The muscles and tendons in our legs act like springs. As we run, our muscles and tendons become stretched out. Just like a stretched spring they want to return to their starting position. A tight spring will ‘ping’ back to its natural state quicker than a loose spring. The same is true for muscles and tendons.

Different muscles are used at different points of the running cycle, stretching or contracting in turn. This coordinated sequence of stretching and contracting helps pull your legs through the range of movement required. Tighter muscles will naturally contract quicker than loose muscles.

By stretching our muscles to increase flexibility, we reduce their natural elasticity, making them less efficient and thus requiring more energy to move forwards.

The more natural elasticity you have – from having stiff muscles – the less energy you will need to move forwards. Clearly, this would appear to be a good thing.

Sounds plausible. Where’s the evidence?

We’ve shared some links to scientific research below, should you wish to do your own reading on the subject, but here are some key statements:

“The significant relationship [between lack of flexibility and improved running economy] demonstrates that the less flexible distance runners tended to be more economical, possibly as a result of the energy-efficient function of the elastic components in the muscles and tendons during the stretch-shortening cycle.”

TL Trehearn & RJ Buresh, 2009.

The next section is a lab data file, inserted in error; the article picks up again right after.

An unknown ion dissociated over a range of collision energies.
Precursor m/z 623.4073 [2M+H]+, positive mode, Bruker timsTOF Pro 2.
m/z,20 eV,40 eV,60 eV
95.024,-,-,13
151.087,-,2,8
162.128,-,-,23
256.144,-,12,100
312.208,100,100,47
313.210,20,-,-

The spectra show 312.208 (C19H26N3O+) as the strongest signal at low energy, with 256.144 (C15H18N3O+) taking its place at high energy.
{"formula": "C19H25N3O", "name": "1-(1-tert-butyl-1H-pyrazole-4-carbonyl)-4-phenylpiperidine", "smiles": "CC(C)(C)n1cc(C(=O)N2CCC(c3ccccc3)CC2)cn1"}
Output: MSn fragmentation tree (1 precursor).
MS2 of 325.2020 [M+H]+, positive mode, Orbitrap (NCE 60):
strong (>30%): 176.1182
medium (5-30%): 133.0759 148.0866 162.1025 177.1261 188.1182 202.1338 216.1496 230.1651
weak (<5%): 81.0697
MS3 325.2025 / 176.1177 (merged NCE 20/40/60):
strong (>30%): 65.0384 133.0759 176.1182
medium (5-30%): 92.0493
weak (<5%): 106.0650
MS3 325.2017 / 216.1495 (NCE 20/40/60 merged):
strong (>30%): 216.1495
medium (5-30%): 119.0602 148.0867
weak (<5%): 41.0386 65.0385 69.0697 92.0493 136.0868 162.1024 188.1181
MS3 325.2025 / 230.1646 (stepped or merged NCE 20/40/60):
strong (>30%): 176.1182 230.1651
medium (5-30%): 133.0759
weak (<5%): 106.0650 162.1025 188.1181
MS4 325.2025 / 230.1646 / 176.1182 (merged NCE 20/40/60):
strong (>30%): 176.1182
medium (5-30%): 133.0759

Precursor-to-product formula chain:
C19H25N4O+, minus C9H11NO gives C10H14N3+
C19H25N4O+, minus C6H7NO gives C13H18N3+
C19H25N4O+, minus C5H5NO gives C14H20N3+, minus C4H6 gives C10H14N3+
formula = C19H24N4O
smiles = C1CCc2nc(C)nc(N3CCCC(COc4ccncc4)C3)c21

“Correlational analyses revealed that […] runners who were less flexible […] were more economical. Although speculative, these results suggest that inflexibility in certain areas of the musculoskeletal system may enhance running economy in sub-elite male runners by increasing storage and return of elastic energy and minimizing the need for muscle-stabilizing activity.”

MW Craib, et al, 1996.

“These results suggest that the least flexible runners are also the most economical. It is possible that stiffer musculotendinous structures reduce the aerobic demand of submaximal running by facilitating a greater elastic energy return during the shortening phase of the stretch-shortening cycle.”

AM Jones, 2002.

All suggest that decreased flexibility results in greater efficiency when running.

What about injury prevention?

The picture is less clear as to whether or not stretching and increased flexibility reduces the risk of injury. This is because there are so many different factors involved when a runner gets injured, that it is hard to isolate precise causes. There are also ethical issues with deliberately injuring runners in a laboratory!

On the one hand, greater flexibility might be seen to reduce the risk of straining a muscle. You can pull a loose elastic band a lot further than a tight one before it snaps. The same may be true of muscles.

On the other hand, reduced flexibility might prevent a muscle being extended to the point where it is damaged. Consider a rolled ankle: Loose ankle muscles, tendons and ligaments might allow the ankle to roll further, but there’s a possibility a more elastic joint might ping back into position before it is over-extended.